Spurs v Liverpool: Match in Pictures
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While it was not largely the case on Sunday, watching Mohamed Salah play football has become a privilege, a 90-minute getaway from incompetent politicians, positive PCR tests and the suffocating, depressing reality that threatens to spoil Christmas. Yet the sheer presence and availability of this spellbinding, magical Egyptian until he boards a Cameroon-bound private jet for the Africa Cup of Nations in January really is the greatest gift this Covid-ravaged Liverpool side will get this year – even if his departure looms large.
Yet the Reds were perhaps offered a glimpse into the future – that threatens their title dream – up ahead this winter, when Sadio Mane, Naby Keita and their fellow African companion Salah temporarily depart.
Prior to this meeting, which felt at risk right up until a few hours before kick-off due to the Premier League’s COVID-19 crisis, the best player in the world bar none Salah already had 15 goals and nine assists to his name in the top-flight this season.
Those kind of alien numbers, not even halfway through a season, would represent an excellent full campaign for some.
Yet the issue for Liverpool heading into a crunch festive schedule is that the Reds do not seem to click to their maximum unless Salah plays to the best of his ability. Thankfully, that has been a constant so far this term.
Make no mistake, this was a match that could have swung either way on the basis of several significant refereeing decisions but during a time when every point that is dropped feels of huge importance, Liverpool needed more.
On this particular afternoon in north London they were without Virgil van Dijk, Fabinho and Curtis Jones after they tested positive for COVID-19 ahead of the midweek 3-1 victory over Newcastle but more absentees would follow for the Reds.
Jurgen Klopp’s camp were rocked by the news that Thiago Alcantara had returned a suspected positive COVID-19 test while captain Jordan Henderson, who travelled to north London, was sent home to Merseyside as a precaution after developing a cold.
It meant there was a first Premier League start for Tyler Morton in midfield alongside veteran James Milner and Naby Keita.
The steel of Fabinho, leadership of Henderson and class of Thiago was sorely missed as Liverpool were sucked into a chaotic game of end-to-end basketball.
And yet with so many integral players missing, this was the kind of occasion where Liverpool desperately needed main men Salah and Mane to step up.
Instead it was Jota and the later sent-off Andy Robertson that were on target as the points were shared as once again, City take control of the title race as the calendar year draws to a close.
It wasn’t long before Salah’s crafty and calculated positioning was causing Tottenham issues managing their defensive shape.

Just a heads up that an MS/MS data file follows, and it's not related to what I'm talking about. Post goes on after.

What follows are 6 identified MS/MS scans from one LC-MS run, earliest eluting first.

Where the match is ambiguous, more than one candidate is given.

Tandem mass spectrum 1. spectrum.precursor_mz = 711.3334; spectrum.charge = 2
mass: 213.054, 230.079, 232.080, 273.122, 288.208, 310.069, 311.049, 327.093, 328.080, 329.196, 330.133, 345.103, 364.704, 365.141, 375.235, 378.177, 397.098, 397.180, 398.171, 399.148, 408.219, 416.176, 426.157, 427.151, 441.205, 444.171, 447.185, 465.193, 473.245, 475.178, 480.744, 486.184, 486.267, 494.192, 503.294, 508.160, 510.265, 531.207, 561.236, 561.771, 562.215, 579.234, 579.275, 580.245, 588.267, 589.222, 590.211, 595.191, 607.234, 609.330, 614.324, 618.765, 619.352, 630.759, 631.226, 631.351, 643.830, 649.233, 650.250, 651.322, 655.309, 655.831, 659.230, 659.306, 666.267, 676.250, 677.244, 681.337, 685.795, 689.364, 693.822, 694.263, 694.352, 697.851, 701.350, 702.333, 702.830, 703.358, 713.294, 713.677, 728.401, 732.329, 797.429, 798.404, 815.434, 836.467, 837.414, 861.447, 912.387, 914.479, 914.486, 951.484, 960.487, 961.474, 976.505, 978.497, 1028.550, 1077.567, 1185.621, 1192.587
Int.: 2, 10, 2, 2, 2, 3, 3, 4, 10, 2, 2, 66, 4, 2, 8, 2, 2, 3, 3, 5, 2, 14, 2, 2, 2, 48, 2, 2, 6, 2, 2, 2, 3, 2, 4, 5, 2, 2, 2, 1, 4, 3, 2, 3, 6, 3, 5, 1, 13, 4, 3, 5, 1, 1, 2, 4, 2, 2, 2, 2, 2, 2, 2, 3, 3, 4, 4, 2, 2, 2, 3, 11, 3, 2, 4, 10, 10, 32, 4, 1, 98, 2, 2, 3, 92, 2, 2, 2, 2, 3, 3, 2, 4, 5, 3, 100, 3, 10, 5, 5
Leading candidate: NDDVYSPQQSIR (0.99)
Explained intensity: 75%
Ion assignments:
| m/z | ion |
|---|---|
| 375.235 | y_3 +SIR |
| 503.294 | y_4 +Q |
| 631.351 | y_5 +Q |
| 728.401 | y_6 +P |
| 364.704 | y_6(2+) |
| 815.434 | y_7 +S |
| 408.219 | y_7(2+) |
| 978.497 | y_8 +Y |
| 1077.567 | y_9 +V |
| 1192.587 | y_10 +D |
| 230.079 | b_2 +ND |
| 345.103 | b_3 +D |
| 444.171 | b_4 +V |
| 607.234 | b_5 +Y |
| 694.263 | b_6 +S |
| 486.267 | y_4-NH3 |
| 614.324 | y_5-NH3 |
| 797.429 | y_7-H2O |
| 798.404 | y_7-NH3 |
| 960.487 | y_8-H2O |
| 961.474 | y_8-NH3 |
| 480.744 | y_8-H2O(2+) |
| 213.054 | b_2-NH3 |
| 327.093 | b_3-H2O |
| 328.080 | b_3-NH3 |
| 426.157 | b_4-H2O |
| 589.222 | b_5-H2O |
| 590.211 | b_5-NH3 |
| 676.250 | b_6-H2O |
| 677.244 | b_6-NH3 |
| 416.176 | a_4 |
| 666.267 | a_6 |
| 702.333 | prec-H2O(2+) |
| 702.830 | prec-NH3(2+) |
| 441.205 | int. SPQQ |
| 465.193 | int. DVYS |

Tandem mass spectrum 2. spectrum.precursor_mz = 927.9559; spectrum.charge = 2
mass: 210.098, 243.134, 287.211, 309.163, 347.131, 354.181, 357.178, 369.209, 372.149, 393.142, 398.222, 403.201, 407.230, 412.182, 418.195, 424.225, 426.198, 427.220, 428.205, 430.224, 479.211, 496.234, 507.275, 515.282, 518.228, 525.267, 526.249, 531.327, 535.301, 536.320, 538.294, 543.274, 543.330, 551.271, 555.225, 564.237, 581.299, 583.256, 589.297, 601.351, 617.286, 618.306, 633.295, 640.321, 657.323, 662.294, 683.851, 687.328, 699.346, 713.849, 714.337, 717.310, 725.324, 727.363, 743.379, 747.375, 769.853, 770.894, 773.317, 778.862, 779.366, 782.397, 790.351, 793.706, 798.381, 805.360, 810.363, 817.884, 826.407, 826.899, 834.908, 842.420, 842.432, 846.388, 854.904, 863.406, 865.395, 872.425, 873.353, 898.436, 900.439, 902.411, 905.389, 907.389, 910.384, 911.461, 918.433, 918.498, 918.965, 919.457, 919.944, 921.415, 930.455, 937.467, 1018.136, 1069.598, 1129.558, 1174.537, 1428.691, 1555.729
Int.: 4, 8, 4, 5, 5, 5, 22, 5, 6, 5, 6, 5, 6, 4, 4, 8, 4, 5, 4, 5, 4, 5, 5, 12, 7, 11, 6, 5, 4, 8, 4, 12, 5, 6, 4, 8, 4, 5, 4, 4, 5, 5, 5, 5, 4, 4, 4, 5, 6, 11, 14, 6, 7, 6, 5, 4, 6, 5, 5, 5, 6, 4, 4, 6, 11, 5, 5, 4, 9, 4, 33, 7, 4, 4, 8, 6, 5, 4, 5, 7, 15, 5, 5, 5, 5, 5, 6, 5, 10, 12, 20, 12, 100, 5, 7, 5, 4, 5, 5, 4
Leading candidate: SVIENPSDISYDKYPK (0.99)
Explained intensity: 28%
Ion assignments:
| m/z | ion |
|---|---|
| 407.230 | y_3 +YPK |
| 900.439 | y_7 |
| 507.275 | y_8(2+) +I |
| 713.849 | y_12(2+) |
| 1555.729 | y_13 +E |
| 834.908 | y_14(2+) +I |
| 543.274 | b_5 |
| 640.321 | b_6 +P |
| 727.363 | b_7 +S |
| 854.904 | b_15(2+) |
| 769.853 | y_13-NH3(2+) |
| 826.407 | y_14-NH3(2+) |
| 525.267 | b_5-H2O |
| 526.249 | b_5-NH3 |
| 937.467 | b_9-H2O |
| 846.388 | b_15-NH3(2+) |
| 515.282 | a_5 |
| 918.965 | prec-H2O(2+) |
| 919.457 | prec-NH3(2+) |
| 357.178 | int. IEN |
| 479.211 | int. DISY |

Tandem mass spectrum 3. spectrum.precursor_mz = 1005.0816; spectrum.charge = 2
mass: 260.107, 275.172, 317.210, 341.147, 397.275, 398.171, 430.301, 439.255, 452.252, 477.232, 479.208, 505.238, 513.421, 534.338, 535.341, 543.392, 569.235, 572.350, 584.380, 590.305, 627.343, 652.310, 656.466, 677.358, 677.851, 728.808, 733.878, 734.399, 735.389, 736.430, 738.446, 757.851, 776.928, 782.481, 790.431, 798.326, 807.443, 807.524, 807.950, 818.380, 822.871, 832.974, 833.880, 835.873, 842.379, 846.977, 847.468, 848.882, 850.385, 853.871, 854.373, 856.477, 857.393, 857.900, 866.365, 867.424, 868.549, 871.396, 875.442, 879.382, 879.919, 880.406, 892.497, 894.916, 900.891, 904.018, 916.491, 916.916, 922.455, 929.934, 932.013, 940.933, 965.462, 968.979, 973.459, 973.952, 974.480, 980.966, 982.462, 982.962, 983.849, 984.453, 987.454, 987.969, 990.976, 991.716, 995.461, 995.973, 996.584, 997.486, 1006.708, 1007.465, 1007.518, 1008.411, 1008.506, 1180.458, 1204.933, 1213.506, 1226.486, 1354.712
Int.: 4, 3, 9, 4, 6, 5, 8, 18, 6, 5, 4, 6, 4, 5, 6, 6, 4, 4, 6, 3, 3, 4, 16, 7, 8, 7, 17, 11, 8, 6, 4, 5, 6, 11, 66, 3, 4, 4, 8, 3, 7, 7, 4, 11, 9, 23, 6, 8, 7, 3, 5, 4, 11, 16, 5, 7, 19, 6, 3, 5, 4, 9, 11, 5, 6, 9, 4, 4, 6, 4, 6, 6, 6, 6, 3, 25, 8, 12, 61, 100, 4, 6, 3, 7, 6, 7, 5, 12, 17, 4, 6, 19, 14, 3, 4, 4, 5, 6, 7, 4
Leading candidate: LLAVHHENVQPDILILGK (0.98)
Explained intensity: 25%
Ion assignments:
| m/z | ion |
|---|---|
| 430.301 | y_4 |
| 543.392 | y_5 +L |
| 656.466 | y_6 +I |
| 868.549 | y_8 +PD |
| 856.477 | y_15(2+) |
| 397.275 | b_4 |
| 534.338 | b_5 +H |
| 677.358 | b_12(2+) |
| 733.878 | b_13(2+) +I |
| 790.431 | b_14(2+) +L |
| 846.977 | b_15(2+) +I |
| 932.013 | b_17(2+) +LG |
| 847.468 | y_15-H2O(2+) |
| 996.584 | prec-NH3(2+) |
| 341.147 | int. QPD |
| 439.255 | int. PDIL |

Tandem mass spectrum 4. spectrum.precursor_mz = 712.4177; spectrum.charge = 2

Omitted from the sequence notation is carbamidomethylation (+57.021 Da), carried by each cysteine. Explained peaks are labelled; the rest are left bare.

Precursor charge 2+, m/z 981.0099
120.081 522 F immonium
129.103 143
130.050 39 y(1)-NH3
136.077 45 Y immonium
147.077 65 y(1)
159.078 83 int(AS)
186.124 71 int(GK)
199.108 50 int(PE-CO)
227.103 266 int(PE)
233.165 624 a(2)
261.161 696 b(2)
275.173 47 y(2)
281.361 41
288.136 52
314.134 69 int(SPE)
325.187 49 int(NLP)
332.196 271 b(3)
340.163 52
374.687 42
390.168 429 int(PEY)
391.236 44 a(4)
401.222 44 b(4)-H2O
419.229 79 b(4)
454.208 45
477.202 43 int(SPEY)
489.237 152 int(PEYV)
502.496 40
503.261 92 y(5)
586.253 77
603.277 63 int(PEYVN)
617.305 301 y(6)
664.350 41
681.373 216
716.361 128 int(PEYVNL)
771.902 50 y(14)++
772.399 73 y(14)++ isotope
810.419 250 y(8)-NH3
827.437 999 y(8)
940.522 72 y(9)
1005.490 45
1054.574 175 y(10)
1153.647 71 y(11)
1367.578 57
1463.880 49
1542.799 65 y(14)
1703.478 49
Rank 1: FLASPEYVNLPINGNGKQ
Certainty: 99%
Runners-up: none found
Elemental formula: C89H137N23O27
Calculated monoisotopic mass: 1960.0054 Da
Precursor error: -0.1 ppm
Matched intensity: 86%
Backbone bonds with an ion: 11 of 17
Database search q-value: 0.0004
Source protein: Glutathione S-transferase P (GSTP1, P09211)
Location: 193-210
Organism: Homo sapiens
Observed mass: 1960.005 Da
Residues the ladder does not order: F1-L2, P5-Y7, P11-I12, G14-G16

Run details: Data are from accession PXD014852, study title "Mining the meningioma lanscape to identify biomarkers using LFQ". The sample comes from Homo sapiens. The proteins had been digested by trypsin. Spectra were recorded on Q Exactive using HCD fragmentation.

Targeting the pocket between Spurs’ left-wing-back Ryan Sessegnon and left centre-back Ben Davies, Salah lurked dangerously, waiting for his moment to strike.
Two raking switches of play from Morton and Robertson that bumbled onto Hugo Lloris acted as a timely reminder of the persistent threat Salah’s electric acceleration poses on the break.
And after Spurs went in front courtesy of a ruthless finish from Harry Kane, Salah began to warm into the game – although this was far from his best showing in the first half.
Liverpool were soon level through Diogo Jota’s smart header, courtesy of robust work and a pinpoint cross from Robertson.
And Salah soon had his tap-dancing shoes as his immaculate close control saw him weave his way inside his marker in territory reminiscent of his Manchester City and Watford wonder goals. This time his shot was blocked.
His frustration soon became evident early in the second half after Trent Alexander-Arnold and Robertson had ambushed the Tottenham flanks for the final stages before the interval.
This game was not going Salah’s way, a minor rug from Ben Davies went unpunished as he strolled, stropped and threw his arms in frustration at referee Paul Tierney.
Davies was later booked for pulling his marker back as he threatened to evade him but once again, Salah’s body language was surly.
It was a sign that this would not be his afternoon, even if there was a feeling of inevitability about him potentially netting a winner given how quiet he’d been.
That precious winner so nearly came in the dying embers after Son Heung-min levelled but substitute Kostas Tsimikas – who entered the fray after Robertson was sent off via VAR review for crashing into Emerson – failed to get the ball across goal to his close friend Salah.
He, his manager and team-mates were bitterly disappointed at the sound of the full-time whistle and with the margins so increasingly fine, it now feels like an uphill struggle for Liverpool to outgun City. Although there is so much football to be played.
Jota does not seem capable of playing consistently well for an entire match while Roberto Firmino is lacking rhythm due to his struggles with injuries.
Take Salah and Mane out of this side and this is a Liverpool team desperately in need of attacking inspiration that perhaps Anfield legend Divock Origi may not even be able to provide.
January reinforcements also seem unlikely but Liverpool will stay true to their plan and go again on Boxing Day against Leeds in a bid to win maximum points between now and the African Cup of Nations.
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